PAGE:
Mr Skilton added: ‘To our surprise, her mood changed completely, she said she was sorry for how she had been.
‘Because she engaged with us that night it gave us false hope… and we didn’t get the professional help but I wish we did.’
It was heard she was admitted to hospital four times.
‘The hospital just seemed to go through a tick-box exercise trying to get her discharged’, Mr Skilton claimed.
‘Even when she threatened to jump off a bridge our pleas for help were dismissed.’
Sussex Child and Adolescent Mental Health Services [CAMHS] initially declined a referral for Robyn to its programme, the tragic teenager’s GP today told her inquest.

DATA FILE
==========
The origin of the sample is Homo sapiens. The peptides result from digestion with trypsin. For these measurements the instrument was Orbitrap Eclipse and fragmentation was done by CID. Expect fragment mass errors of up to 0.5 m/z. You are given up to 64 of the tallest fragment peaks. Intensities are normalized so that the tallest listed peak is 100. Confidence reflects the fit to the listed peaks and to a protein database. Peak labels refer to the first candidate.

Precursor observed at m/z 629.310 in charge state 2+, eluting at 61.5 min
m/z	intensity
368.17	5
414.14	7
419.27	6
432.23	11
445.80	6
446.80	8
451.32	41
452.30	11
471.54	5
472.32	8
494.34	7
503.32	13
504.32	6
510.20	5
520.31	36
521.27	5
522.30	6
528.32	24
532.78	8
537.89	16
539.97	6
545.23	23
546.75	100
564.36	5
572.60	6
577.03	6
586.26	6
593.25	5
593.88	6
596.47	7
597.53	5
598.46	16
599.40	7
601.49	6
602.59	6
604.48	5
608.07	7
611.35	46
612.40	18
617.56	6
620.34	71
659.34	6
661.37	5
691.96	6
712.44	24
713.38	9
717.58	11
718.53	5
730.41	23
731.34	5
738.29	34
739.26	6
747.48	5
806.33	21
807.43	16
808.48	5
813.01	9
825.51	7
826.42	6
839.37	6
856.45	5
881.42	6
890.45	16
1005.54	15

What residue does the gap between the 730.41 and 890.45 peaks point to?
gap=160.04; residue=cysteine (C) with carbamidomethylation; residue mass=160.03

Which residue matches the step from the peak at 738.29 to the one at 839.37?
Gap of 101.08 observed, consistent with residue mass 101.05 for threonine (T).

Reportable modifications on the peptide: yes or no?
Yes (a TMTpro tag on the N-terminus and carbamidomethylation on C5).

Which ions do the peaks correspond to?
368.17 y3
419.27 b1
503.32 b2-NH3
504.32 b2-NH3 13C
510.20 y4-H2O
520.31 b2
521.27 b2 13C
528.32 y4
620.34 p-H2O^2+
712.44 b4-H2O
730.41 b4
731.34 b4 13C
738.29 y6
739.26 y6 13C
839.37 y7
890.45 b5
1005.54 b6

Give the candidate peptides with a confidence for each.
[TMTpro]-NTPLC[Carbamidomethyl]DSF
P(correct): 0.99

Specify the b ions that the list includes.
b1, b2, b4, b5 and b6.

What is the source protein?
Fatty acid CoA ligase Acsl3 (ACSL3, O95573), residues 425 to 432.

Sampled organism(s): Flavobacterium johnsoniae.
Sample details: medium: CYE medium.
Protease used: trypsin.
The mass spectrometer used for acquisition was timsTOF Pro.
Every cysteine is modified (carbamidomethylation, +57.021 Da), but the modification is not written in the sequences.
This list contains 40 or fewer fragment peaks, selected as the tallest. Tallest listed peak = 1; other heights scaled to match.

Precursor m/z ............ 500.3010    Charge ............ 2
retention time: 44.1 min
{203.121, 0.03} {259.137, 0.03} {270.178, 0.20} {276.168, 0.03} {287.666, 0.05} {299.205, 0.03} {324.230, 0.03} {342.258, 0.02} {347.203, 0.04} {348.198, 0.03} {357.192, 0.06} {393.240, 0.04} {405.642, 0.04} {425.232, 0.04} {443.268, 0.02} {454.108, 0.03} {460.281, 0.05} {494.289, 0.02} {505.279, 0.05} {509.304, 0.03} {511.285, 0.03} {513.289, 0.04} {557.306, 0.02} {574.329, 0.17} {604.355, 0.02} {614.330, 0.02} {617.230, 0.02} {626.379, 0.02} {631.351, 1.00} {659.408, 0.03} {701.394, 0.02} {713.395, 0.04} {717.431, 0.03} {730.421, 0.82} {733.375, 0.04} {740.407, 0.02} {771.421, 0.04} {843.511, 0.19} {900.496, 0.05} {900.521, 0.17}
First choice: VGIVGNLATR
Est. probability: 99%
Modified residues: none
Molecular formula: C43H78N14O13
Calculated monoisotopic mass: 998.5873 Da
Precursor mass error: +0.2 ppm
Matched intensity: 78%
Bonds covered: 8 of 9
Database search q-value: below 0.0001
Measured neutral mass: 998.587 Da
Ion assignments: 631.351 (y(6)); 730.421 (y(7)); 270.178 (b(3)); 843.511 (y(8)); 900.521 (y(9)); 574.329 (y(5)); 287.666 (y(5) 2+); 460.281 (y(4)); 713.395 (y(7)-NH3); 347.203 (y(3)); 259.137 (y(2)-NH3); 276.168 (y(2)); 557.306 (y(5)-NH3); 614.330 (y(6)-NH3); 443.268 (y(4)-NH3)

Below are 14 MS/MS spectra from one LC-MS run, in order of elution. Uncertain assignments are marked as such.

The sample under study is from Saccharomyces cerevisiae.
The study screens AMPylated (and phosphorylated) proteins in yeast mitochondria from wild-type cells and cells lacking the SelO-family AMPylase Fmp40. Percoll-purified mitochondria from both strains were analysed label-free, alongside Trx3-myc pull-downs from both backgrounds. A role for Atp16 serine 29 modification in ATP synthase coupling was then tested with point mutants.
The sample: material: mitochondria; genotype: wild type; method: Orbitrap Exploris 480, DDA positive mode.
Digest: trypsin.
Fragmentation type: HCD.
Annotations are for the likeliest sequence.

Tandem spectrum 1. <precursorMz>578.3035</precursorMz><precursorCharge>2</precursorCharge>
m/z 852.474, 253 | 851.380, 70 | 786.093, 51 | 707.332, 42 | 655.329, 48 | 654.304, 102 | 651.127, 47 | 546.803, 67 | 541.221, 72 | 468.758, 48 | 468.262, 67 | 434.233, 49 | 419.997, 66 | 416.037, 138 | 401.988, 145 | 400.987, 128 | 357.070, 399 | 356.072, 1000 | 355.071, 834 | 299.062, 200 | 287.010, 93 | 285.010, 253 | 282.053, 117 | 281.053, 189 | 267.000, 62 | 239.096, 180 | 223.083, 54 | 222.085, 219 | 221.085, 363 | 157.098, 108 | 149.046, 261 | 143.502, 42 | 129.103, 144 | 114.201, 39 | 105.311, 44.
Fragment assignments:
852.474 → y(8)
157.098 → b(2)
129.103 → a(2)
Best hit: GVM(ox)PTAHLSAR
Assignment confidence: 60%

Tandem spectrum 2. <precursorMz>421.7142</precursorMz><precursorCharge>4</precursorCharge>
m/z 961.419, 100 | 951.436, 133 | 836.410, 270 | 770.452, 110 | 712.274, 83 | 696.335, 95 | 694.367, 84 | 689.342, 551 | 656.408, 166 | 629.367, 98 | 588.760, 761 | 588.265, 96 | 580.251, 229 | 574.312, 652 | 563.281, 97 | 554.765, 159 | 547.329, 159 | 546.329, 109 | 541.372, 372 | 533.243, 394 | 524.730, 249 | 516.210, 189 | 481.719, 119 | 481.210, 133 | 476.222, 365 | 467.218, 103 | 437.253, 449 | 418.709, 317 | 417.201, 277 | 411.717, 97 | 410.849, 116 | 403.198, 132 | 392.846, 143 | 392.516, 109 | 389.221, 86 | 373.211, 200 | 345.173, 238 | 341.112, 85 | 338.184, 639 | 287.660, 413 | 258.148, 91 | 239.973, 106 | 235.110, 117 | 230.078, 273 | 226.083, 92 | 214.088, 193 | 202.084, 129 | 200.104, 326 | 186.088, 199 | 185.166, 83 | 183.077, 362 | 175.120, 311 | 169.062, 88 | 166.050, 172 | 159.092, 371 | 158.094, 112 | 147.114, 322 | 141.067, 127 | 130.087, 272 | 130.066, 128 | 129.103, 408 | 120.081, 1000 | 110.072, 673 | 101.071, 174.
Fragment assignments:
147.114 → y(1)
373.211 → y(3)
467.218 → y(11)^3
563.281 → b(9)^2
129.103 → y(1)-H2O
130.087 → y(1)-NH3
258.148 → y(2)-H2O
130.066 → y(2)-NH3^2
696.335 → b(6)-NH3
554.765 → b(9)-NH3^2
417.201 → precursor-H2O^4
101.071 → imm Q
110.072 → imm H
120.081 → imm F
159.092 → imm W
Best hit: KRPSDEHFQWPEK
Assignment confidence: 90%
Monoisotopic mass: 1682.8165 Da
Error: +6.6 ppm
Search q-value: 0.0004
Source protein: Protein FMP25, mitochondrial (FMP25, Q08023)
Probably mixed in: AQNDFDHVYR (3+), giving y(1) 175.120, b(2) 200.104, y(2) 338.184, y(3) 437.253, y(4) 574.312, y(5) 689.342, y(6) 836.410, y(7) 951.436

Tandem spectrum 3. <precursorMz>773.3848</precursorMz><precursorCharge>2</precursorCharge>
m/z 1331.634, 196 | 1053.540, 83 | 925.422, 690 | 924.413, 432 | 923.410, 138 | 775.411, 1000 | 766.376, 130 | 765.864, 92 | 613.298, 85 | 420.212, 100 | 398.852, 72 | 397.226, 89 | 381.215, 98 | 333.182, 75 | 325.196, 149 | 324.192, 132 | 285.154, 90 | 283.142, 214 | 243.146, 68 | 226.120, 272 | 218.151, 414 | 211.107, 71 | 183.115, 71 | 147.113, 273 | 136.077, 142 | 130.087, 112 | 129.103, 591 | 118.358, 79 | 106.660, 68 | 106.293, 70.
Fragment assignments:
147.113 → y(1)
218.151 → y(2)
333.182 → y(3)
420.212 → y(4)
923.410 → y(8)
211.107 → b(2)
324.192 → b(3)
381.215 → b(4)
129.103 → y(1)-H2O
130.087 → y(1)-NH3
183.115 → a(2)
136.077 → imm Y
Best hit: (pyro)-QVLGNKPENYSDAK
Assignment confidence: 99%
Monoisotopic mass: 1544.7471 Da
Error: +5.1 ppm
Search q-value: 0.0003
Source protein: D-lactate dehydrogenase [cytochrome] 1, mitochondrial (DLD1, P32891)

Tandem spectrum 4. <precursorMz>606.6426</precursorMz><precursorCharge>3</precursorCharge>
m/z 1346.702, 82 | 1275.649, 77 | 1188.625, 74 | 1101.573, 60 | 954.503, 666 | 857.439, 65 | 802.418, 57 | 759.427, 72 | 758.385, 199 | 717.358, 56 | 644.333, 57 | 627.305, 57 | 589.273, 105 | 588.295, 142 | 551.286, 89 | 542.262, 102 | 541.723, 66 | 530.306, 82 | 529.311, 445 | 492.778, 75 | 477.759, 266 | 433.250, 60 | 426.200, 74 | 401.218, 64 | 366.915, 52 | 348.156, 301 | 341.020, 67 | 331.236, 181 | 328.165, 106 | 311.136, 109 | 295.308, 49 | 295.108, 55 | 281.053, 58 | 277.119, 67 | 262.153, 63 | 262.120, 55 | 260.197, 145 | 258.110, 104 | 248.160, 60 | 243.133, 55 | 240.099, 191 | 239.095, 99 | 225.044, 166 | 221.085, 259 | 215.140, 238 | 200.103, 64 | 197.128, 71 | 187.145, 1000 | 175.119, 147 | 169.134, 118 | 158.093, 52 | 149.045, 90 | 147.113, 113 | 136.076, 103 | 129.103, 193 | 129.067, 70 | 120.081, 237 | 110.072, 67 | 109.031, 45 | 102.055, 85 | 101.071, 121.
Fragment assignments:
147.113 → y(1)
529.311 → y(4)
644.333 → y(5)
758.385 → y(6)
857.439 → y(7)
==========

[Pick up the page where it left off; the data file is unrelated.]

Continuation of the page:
Dr Matthew Davies, of Riverside Medical Centre in Horsham, said CAMHS declined his referral as they were ‘unsure’ if her condition was ‘moderate or severe’.
The 14 year old was eventually taken on the CAMHS programme but discharged a month before being found dead.
Dr Davies said Robyn and her parents first visited him in 2018.
He said he referred her to the Youth Emotional Support [YES] – a West Sussex County Council service which provides free wellbeing support to 11 to 18 year olds.
However, the family argue that it was their understanding that they were seeking a CAMHS referral.
There was confusion over whether Robyn was due to receive support from YES in school, it was also heard.
Cases are escalated to CAMHS when they are serious, the inquest heard. YES receive 2,500 referrals each year and two per cent are sent on to CAMHS.
Group therapy was not considered suitable for Robyn, the inquest heard.
The two day inquest continues.
- For confidential support, call the Samaritans on 116123 or visit local Samaritans.